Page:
20:17:13 <lambdabot> pong
20:17:19 <mroman> The data buffer for each of them is the opponent's program buffer.
20:17:20 <mroman> ok
20:17:23 <zzo38> Actually I guess runtime subroutines probably could be nested, although there would still be the restriction against desynchronized subroutines.
20:17:23 <mroman> that seems weird.
20:17:28 <Vorpal> olsner, not per core?
20:17:44 <kmc> Vorpal: "edit: fuck, beaten"
20:17:54 <Vorpal> kmc, on what?
20:17:54 <Taneb> Is skype not working for anyone else?
20:17:56 <mroman> FukYorBrane sucks. :)
20:18:03 <kmc> i was going to say what you had just said
20:18:08 <Vorpal> hah
20:18:22 <Vorpal> olsner, also what about hyper threading here ;P
20:18:23 <mroman> I mean to BF programs running in the SAME memory.
20:18:35 <mroman> *two
20:18:40 <fizzie> Vorpal: There's some undocumented special features in the hardware breakpoint #0, it had some sort of data-conditional (with masks) thingamajik.
20:18:45 <mroman> like
20:19:07 <Vorpal> fizzie, undocumented eh? Anyway data-conditional aren't that uncommon. Quite useful sometimes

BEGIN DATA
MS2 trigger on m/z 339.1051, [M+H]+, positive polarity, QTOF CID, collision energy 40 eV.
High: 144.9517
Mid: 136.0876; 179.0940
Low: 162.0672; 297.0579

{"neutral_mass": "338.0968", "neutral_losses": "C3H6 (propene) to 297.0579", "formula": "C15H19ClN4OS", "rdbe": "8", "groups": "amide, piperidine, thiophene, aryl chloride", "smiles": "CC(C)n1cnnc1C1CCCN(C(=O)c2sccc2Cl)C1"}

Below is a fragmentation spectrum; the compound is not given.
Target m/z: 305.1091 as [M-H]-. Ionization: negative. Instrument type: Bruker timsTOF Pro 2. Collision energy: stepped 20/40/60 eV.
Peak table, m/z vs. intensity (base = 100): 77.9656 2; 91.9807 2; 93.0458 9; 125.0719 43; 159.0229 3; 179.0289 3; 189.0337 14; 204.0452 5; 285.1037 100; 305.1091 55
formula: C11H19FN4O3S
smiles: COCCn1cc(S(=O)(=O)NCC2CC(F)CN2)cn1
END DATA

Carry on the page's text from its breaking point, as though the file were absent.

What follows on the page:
20:19:14 <Vorpal> probably very limited since it is hw
20:19:16 <Vorpal> but whatever
20:19:37 <mroman> .....+[]1...........[->]2...
20:19:45 <mroman> where 1 is where the cell pointer of program 1 points to
20:19:46 <fizzie> Yeah, it was something very limited.
20:19:53 <mroman> and 2 where the cell pointer of program 2 points to.
20:20:02 <Vorpal> fizzie, the best hardware breakpoints I ever used was on AVR (with a debugger board connected to it with JTAG). IIRC they were quite numerous and had a lot of functionality
20:20:07 <olsner> Vorpal: *shrug* I did mean cpu==core, but there may be interesting conditionals of course
20:20:09 <Vorpal> JTAG is awesome btw
20:20:13 <shachaf> kmc: Is [vdso] in kernel address space in 32-bit Linux but user address space in 64-bit Linux?
20:20:26 <Vorpal> shachaf, I doubt that...
20:20:35 <kmc> no, i think it's user mapped in both